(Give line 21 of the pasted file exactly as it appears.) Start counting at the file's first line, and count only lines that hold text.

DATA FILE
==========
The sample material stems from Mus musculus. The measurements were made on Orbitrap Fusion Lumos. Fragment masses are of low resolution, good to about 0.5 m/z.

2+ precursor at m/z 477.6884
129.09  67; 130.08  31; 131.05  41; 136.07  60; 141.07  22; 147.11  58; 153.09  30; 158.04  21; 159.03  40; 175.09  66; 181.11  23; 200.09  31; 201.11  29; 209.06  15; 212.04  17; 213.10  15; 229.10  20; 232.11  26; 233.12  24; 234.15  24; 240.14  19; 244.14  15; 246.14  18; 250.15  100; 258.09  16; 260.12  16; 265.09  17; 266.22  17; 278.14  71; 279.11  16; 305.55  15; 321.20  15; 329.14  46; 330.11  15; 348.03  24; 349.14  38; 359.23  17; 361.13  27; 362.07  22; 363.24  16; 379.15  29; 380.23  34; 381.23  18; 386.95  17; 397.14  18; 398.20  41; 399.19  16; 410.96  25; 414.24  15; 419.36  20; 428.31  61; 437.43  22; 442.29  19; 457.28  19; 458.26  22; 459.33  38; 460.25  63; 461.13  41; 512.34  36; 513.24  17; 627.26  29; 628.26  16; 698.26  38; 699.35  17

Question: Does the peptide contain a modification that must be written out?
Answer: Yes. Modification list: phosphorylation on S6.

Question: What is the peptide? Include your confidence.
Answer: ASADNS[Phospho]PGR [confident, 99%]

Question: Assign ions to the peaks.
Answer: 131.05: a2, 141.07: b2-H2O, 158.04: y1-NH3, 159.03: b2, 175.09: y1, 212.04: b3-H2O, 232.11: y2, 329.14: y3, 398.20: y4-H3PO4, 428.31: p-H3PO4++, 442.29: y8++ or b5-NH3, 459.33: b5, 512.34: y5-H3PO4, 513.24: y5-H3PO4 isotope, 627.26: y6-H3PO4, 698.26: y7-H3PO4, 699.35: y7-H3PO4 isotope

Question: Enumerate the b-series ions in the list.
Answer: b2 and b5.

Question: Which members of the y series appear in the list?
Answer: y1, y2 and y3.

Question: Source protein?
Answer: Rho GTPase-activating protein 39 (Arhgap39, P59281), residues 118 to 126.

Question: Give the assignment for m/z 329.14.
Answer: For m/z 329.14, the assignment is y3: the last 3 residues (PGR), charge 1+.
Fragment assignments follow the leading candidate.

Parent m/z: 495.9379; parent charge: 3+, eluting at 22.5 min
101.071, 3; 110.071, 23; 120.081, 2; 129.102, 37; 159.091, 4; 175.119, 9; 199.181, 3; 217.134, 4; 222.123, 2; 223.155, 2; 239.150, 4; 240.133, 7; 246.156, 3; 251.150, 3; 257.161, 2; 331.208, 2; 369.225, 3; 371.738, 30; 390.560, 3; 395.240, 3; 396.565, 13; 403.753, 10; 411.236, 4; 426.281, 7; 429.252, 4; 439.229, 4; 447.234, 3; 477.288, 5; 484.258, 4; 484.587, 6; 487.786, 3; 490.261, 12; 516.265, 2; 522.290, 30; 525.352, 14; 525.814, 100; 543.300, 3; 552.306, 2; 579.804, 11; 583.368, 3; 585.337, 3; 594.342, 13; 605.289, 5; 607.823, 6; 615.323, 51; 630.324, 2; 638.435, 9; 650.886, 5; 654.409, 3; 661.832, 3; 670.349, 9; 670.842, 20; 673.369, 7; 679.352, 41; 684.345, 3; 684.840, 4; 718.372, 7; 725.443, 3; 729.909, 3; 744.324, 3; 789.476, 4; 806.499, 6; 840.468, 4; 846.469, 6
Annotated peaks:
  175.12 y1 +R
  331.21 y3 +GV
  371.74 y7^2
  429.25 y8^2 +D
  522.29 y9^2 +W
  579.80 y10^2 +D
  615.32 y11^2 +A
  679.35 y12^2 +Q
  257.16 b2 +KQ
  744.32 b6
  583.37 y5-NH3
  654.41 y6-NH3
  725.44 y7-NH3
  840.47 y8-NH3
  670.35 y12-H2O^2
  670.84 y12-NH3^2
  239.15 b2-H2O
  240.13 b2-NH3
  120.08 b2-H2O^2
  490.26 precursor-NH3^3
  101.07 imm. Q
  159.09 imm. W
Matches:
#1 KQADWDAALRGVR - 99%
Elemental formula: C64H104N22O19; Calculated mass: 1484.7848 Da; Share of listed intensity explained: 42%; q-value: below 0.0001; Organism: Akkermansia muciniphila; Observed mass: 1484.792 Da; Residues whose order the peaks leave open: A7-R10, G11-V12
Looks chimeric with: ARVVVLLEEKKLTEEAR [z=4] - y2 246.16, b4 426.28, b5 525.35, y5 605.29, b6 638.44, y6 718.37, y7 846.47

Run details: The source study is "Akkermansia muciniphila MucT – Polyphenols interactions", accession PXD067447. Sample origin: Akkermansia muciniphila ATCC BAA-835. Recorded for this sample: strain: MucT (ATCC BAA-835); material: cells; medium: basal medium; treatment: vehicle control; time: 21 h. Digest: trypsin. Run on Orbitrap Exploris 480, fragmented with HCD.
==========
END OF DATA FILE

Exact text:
Annotated peaks: